Black Rock


If Only Everything In Life Were So Easily Resolved

Main Cast: Katie Aselton and Lake Bell.

Director: Katie Aselton.

There’s a writing quote that, I believe, is attributed to Toni Morrison that says, “If there’s a book you want to read that hasn’t been written yet, then you must write it.” I believe the same holds true for any art form. This is the approach director and actress Katie Aselton took when she wanted to, according to Wikipedia, “direct a thriller that audiences would see as realistic.” She came up with the story, her husband Mark Duplass (Jeff, Who Lives at Home) wrote the script, and Katie directed and acted in it.

Black Rock is the story of three lifelong friends reuniting on an island off the coast of Maine for a few days of much-needed bonding. Several years earlier, Lou (Lake Bell, “Surface”) slept with Abby’s (Aselton’s) boyfriend. The two haven’t spoken since, but now Sarah (Kate Bosworth, Superman Returns) wants them to make up, so she’s arranged this get-together without telling each other that the other would be there.

When they arrive and see the deal, they decide well, we’re here, so whatever.

Their trip is interrupted, however, when three hunters emerge from the woods on the island. Lou recognizes one, Henry, as the little brother of one of their classmates. He’s recently returned from Iraq, with two Army buddies in tow, intent on doing some hunting, but game is scarce. That’s okay, Abby says, we’ve got Spaghetti-Os and booze. So the six start drinking by the campfire.

Abby gets really drunk, flirts with Henry, and beckons him to join her in the woods. Things heat up, they kiss, they get horizontal, Henry gets excited, Abby says stop, Henry says no, Abby bashes him in the head with a rock. It was self-defense, meant only to get him off of her. Instead, it kills him.

Derek and Alex, his Army buddies, FREAK out. “Get your gun,” Derek says.

The girls try to run, but are knocked out and tied up on the beach. When they come to, Derek and Alex are arguing over whether to kill them or not. Abby confronts Derek, calls him a coward, so he unties her so they can face off on even ground. This allows Lou and Sarah to get away too and the girls run off in different directions, finally meeting up at an old fort they’d constructed as kids.

Now it’s a fight to the death, boys against girls, over something that never needed to escalate as far as it did.

Now, my problem with Black Rock isn’t, as I’ve seen in several other reviews, a question of right or wrong, was Abby asking for it, or should Henry have stopped. There’s NO question. Obviously, Abby was within her rights to beat the shit out of Henry if it came to it.

No, my problem with Black Rock is that, at 79 minutes, the plot just isn’t complicated enough.

The girls get away, then try to sneak out to their boat, but one of them is killed, while the other two run off again. The other two decide to make some weapons and fight back, but this leads directly into the climax of the movie, leaving no room for further complications. To really add tension and suspense to this movie, we needed a good 15 extra minutes. The girls making weapons and deciding to fight back needed to lead into one of the men dying, and one of the girls is wounded, so the other one grabs her and they retreat again, leaving the surviving man to try and help his fallen comrade.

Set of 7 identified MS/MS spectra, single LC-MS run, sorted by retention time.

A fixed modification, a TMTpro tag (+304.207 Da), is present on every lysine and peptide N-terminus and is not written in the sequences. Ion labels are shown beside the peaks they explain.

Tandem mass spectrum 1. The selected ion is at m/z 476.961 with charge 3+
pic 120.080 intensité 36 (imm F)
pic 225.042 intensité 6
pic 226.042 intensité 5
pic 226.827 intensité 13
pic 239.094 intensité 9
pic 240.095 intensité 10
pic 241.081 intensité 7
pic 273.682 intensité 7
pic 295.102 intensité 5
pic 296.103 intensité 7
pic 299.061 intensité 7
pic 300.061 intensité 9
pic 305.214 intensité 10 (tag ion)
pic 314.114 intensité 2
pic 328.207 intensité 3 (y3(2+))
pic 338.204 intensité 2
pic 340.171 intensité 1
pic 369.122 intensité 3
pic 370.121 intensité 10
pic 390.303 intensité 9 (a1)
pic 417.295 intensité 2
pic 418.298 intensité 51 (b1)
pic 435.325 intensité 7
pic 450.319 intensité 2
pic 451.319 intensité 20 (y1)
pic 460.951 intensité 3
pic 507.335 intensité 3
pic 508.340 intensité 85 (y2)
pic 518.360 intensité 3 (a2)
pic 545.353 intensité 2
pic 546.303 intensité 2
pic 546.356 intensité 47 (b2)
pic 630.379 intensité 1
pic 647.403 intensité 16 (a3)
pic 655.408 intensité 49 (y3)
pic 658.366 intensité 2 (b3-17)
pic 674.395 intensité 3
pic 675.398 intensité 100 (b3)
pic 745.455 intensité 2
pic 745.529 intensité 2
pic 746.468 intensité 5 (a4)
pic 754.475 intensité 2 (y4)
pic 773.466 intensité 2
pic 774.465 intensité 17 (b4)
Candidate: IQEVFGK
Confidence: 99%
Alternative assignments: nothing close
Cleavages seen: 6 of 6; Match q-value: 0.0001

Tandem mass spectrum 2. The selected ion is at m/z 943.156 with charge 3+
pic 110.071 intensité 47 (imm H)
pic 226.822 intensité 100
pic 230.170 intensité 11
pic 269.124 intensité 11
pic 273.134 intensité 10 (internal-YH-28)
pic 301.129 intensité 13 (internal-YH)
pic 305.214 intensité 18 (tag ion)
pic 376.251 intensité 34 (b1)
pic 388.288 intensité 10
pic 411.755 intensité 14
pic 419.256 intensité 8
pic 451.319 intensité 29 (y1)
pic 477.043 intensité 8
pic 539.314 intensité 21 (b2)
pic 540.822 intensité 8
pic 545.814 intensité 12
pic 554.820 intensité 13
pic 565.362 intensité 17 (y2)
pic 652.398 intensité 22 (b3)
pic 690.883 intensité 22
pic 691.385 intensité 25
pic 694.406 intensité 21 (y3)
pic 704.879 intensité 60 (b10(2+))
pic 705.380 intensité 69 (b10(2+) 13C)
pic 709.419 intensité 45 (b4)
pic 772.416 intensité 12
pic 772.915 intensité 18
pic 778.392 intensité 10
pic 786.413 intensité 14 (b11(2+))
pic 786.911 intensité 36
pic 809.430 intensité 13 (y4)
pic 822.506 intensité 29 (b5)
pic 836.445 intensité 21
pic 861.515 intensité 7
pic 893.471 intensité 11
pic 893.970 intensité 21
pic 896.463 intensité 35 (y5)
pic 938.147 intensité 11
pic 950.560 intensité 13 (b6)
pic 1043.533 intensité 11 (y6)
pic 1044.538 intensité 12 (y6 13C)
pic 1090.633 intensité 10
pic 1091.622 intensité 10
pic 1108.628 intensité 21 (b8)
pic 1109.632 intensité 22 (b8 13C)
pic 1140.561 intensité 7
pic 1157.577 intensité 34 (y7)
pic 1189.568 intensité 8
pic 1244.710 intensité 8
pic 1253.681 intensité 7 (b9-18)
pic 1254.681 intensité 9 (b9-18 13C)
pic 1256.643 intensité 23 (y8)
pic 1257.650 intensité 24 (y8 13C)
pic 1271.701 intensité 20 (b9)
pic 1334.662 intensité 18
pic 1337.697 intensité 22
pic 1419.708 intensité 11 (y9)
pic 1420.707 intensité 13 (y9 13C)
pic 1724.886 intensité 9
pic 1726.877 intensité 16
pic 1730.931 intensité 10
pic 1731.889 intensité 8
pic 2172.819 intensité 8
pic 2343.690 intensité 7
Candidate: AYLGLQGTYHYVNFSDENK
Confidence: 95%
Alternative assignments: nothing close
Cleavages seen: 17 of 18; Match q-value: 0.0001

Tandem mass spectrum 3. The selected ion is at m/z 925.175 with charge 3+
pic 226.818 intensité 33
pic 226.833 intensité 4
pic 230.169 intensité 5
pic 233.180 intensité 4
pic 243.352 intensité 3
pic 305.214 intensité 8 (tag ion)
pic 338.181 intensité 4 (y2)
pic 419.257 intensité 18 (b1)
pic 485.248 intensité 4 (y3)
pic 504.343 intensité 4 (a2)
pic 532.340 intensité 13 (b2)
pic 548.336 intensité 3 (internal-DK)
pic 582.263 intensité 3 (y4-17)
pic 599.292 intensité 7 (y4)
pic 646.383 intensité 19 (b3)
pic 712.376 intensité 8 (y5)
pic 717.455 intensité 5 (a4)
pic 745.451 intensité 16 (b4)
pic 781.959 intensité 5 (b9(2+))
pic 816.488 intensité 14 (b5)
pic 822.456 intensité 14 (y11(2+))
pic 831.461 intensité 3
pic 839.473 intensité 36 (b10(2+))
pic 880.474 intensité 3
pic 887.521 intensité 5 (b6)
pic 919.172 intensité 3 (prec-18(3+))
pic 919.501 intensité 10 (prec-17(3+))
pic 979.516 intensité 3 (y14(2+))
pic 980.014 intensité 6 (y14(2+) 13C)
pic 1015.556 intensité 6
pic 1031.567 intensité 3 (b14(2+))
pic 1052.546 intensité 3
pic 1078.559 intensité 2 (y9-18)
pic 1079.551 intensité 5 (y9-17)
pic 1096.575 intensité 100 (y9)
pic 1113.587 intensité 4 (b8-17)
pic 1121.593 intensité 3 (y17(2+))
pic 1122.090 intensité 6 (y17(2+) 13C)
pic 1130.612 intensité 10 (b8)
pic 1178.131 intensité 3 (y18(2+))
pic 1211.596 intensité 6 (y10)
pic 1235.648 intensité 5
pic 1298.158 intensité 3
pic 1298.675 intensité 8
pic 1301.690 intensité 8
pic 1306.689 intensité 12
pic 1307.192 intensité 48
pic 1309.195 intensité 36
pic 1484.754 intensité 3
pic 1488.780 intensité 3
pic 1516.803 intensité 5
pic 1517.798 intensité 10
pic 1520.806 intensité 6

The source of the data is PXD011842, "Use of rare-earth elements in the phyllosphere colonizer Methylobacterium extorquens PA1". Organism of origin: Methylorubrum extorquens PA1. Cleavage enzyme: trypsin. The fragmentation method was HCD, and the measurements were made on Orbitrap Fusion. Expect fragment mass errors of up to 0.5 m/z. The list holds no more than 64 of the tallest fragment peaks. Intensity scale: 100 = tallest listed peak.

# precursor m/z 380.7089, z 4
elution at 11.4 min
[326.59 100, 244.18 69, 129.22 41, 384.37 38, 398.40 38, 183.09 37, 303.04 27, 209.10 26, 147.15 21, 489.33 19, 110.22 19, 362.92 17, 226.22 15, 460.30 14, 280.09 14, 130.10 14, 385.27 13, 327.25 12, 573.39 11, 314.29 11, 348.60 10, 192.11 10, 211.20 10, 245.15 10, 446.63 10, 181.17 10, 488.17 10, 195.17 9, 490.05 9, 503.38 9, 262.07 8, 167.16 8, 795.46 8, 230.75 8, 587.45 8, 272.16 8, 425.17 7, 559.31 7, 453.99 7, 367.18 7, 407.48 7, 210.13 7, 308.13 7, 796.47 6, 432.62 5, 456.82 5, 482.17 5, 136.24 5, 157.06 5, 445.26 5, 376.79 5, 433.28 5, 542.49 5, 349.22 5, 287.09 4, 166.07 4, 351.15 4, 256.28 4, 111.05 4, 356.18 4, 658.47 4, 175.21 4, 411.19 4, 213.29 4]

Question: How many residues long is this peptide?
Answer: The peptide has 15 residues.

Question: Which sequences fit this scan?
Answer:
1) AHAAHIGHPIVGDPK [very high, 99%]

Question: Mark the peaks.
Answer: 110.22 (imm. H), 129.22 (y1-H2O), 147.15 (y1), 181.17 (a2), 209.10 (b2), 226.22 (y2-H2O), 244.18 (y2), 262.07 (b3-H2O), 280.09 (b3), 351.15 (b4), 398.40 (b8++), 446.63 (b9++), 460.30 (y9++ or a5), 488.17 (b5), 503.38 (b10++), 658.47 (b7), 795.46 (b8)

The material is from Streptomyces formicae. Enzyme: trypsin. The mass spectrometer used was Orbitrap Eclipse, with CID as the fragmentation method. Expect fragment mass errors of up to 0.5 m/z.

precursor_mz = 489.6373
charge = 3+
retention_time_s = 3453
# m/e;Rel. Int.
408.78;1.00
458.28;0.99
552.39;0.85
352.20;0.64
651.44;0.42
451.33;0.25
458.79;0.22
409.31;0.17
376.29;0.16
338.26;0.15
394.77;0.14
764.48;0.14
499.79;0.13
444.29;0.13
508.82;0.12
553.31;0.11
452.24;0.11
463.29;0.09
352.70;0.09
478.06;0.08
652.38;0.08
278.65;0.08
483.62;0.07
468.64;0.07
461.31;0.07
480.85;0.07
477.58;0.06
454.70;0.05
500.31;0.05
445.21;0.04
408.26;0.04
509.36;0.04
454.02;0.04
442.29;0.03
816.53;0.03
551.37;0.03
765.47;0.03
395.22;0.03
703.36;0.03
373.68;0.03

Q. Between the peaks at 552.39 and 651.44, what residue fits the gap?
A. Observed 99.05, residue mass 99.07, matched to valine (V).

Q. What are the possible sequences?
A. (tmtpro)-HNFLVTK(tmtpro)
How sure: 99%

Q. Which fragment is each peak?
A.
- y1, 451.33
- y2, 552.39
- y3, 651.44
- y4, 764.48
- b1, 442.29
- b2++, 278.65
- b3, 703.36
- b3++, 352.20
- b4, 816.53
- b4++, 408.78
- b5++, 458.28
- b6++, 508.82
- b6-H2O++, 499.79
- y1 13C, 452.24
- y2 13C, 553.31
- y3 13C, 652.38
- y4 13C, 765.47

The wounded girl is incapacitated to the point she can’t go any further. She may even die at this point. Either action then leads the remaining girl to buckle down and become the killing machine these kind of movies require in the end. It’s a survival movie, which requires that the last scene involve a full-on battle to the death. Sure the movie, as is, contains that big battle, but having occurred directly as a result of the girls’ “assault” on the boys’ camp, it’s really not that suspenseful. In fact, it’s two on one at this point, which hardly feels that dangerous.

Also, the movie paints the war vets as animals. They are devoid of logic or self control, and their only thrill in life is “the hunt”. Really? Please.

The movie looks really great, was well-produced, and I thought the women did excellent jobs in their roles. The mens’ roles felt too one-dimensional to me, though, and I couldn’t take them seriously.

But all that is minor compared to the simple fact that, at 79 minutes, this story ended well before it had any dramatic right to. It felt underdeveloped and a bit rushed. And that sucks, because I sought this movie for a while before I found it on DVD. Now that I’ve seen it, I’m glad I got it used for only a few bucks. I don’t feel I’ve wasted my time with it–there wasn’t much TO waste on it–as I think Katie Aselton is someone to watch for in the future, and I always like Lake Bell, who has now proved she can do serious, when previously I’d only seen her funny. But I definitely think the “over before it had a chance to start” plot really hurts this movie, diminishes the impact, and renders the situation only half as dramatic as it could, and SHOULD, have been.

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